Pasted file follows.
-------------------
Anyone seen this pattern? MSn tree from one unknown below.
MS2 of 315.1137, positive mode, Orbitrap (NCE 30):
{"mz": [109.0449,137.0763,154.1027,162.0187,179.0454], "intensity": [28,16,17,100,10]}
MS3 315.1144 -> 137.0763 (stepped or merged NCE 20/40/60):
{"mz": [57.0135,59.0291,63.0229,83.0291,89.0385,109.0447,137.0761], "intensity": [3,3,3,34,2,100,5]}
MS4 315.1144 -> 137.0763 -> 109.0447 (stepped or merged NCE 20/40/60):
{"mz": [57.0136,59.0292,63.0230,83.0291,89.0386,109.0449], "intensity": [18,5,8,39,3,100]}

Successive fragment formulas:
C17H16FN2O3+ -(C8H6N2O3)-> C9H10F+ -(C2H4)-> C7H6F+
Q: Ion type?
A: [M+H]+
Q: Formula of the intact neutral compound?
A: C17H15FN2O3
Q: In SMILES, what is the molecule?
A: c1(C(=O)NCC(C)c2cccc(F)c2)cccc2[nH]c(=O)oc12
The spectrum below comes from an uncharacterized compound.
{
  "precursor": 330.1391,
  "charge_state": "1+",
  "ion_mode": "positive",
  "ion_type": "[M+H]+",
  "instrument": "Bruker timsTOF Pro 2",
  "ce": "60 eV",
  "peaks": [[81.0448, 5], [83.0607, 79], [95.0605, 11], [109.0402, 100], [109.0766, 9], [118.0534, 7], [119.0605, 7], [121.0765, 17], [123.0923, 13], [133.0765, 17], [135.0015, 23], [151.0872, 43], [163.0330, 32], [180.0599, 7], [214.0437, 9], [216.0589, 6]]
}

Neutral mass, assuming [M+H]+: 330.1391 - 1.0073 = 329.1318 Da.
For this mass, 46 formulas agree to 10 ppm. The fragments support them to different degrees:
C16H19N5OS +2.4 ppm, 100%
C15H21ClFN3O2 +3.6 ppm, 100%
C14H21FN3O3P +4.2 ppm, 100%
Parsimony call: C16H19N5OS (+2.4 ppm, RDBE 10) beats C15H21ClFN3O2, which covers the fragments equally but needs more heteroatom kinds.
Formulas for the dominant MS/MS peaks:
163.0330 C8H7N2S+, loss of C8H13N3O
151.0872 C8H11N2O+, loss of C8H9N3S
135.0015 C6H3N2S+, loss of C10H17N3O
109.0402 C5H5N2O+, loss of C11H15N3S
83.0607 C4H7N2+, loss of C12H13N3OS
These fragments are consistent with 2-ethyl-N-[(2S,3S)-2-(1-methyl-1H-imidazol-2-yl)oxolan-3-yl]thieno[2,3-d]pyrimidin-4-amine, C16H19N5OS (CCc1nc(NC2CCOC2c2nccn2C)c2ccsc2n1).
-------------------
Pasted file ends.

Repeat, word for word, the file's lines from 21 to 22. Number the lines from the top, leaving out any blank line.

  "ion_type": "[M+H]+",
  "instrument": "Bruker timsTOF Pro 2",